The issue before the court was whether or not the remedy of reinstatement or retrospective reinstatement obliges an employer to remunerate an employee for the period between the date of the award and the date the employee returns to work in compliance with the award.

The employer argued that once it reinstated the employee, it fully complied with the award and thus the award was certified in error. The employer further submitted that the monetary claim made by the union on behalf of its member was not covered by the award and is a separate issue, which should be dealt with in a contractual claim.

The union argued that the employer must live with the risk it took when reviewing the award. Had the employer initially complied with the award, so said the union, it would not be in the situation it currently finds itself in.

In support of its argument the employer referred the court to the LAC judgment of Coca Cola Sabco (Pty) Ltd v Van Wyk [2015] 8 BLLR 774 (LAC). In that matter the LAC set out the following principles:

  • An award of retrospective reinstatement only refers to the period between the date of dismissal to the date of the order and does not include or entitle the employee to remuneration between the date of the order and the date of the actual implementation of the order.
  • When there is a dispute about the remuneration for the period between the date of the order and the date of implementation thereof, such a dispute between the parties has not yet been judiciously resolved. It is open for the party claiming the remuneration for that period, to institute a contractual claim at the High Court or LC. Only if the court adjudicating such a claim finds in the employee’s favour, does the employer become a judgment debtor against which a writ can be issued: ‘The order of reinstatement is not a judgment dealing with the consequential damages for the breach of the contract’.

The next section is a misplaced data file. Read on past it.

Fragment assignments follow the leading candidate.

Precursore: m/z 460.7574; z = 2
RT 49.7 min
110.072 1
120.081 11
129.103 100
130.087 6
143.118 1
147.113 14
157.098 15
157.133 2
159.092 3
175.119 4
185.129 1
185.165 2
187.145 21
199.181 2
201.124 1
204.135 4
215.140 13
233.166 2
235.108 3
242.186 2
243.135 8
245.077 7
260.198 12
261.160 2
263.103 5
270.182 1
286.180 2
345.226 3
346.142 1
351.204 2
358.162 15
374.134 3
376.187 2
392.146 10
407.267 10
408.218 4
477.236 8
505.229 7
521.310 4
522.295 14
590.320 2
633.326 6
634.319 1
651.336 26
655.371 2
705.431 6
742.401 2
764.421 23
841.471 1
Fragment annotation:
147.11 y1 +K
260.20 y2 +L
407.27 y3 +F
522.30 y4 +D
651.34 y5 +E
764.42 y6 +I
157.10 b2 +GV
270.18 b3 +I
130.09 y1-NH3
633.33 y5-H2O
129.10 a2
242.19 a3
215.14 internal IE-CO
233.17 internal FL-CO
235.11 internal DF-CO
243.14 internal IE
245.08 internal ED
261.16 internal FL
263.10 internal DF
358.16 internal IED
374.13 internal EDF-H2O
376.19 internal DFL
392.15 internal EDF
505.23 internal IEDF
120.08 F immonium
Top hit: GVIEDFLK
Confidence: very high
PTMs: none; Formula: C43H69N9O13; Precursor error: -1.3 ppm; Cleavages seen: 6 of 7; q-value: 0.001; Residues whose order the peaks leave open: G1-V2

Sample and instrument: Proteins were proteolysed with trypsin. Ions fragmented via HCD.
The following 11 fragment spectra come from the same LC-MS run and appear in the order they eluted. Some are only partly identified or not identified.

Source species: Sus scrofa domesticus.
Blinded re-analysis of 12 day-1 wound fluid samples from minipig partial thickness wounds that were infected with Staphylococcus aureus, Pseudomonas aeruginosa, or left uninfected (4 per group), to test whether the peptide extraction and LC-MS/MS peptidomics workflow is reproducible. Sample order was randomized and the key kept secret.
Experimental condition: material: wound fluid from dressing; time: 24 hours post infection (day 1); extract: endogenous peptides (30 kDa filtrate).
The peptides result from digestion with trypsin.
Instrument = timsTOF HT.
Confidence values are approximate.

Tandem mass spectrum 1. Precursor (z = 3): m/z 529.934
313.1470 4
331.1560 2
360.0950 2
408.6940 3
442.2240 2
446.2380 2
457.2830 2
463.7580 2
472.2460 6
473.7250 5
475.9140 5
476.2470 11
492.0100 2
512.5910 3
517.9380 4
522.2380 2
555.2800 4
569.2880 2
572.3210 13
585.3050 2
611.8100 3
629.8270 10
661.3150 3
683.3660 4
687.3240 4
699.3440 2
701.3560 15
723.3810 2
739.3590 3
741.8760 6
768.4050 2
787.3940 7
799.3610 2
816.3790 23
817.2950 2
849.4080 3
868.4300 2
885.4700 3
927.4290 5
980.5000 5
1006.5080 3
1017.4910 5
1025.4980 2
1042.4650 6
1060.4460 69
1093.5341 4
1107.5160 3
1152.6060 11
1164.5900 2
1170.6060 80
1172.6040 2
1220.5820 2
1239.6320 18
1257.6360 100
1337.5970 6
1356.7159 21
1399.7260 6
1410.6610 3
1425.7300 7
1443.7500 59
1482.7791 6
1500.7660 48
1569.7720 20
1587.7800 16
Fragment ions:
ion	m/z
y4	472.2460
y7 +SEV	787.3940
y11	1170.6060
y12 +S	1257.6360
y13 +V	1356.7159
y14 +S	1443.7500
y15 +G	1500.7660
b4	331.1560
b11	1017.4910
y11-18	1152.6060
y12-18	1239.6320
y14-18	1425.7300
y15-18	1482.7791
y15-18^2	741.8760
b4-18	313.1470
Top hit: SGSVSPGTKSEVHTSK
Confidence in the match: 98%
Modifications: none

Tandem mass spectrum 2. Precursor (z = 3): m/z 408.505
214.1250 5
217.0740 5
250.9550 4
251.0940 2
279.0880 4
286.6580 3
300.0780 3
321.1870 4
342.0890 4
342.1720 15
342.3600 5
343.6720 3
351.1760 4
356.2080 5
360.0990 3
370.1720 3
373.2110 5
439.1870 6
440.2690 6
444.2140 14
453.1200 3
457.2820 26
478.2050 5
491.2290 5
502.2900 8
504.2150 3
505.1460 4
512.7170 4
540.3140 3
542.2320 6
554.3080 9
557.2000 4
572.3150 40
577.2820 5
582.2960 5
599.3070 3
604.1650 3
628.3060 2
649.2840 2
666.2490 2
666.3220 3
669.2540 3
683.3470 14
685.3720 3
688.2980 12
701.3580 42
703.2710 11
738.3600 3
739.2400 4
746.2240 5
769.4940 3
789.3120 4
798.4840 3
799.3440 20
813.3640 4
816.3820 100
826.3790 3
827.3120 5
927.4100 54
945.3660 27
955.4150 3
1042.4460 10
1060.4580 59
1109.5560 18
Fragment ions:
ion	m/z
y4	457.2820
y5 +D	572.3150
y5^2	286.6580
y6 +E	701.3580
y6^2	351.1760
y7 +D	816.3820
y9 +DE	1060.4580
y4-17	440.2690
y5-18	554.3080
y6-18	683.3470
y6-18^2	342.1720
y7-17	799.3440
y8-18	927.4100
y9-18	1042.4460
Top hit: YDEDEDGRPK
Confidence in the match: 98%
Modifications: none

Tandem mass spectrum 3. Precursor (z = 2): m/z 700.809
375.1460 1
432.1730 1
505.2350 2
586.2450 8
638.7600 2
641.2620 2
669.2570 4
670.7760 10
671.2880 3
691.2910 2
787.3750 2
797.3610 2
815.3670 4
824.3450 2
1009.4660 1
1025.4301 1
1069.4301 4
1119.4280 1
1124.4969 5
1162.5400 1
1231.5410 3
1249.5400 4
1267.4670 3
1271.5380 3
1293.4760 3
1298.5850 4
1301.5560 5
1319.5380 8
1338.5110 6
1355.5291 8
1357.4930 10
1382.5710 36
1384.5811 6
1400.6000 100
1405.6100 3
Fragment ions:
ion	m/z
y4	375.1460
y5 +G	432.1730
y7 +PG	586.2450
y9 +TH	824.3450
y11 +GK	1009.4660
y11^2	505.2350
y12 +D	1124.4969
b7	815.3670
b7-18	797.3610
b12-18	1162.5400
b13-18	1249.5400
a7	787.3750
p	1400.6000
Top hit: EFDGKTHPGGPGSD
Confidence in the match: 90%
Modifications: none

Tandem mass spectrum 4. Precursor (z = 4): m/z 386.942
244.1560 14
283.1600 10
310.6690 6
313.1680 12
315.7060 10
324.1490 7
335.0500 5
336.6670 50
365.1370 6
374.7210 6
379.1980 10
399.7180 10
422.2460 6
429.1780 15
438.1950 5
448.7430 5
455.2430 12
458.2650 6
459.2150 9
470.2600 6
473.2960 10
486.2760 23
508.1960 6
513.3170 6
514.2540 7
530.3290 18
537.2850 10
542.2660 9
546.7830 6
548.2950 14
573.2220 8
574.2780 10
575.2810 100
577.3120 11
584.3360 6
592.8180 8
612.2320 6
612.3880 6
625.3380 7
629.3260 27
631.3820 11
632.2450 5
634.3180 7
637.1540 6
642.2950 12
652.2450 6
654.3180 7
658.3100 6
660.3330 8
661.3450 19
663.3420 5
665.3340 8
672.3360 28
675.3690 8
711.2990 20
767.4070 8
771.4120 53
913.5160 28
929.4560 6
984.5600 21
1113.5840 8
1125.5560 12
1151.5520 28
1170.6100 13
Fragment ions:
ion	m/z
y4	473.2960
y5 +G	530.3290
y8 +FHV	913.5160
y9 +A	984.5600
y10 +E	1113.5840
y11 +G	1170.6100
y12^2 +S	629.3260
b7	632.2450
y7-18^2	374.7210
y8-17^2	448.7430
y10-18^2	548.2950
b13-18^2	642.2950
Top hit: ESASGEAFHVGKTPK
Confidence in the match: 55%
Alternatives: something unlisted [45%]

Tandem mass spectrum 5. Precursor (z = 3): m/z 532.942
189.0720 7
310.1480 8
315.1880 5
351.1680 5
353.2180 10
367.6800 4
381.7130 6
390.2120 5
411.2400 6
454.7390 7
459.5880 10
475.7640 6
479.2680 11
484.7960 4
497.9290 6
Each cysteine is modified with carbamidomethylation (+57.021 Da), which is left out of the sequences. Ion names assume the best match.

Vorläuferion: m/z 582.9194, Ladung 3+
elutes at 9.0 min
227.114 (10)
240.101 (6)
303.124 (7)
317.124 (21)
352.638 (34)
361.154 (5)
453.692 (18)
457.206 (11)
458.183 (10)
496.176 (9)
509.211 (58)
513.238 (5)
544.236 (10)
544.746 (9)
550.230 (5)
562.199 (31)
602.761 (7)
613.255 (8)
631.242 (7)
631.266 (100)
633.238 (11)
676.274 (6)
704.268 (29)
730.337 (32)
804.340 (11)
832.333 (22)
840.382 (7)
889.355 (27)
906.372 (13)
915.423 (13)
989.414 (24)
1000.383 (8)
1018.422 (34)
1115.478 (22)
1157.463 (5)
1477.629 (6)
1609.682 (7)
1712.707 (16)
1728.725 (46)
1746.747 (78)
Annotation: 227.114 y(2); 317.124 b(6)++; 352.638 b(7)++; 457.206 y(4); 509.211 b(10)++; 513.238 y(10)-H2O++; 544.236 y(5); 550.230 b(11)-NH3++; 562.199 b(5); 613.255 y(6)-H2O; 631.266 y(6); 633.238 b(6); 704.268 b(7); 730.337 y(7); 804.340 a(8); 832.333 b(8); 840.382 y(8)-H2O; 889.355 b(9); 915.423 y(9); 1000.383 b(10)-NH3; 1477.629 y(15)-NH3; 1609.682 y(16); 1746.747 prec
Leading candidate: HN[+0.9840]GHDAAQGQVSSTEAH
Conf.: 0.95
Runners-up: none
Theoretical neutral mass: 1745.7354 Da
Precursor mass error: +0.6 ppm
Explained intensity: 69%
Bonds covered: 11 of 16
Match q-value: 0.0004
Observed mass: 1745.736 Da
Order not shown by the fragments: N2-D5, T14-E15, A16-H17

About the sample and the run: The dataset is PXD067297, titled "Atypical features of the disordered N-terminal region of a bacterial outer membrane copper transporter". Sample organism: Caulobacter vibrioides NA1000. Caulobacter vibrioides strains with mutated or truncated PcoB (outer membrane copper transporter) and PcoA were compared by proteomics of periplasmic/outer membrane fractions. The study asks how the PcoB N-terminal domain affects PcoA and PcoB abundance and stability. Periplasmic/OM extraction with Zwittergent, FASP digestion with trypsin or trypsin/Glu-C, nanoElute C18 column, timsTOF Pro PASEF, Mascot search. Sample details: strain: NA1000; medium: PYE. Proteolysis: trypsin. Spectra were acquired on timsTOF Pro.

• The financial risk the employer takes pursuant to any review or appeal process has nothing to do with the unfair dismissal dispute against which the order of reinstatement was granted. Should the employee succeed in a contractual claim for their remuneration for the period in question, the employer’s financial risk in taking the award on review and/or appeal, would be realised.

Following the findings of the LAC, the court in casu held:

‘In this case, the arbitrator ordered [the employee’s] reinstatement without back pay. It is clear that the writ is in respect of remuneration that is allegedly due to [the employee] for a period between the date of the award and the actual date of implementation. This period is clearly not covered by reinstatement. Therefore, there is no underlying causa or judgment for the writ. It follows that the writ is defective and should be set aside.’

The writ of execution was set aside with no order as to costs.

This article was first published in De Rebus in 2018 (July) DR 49.

De Rebus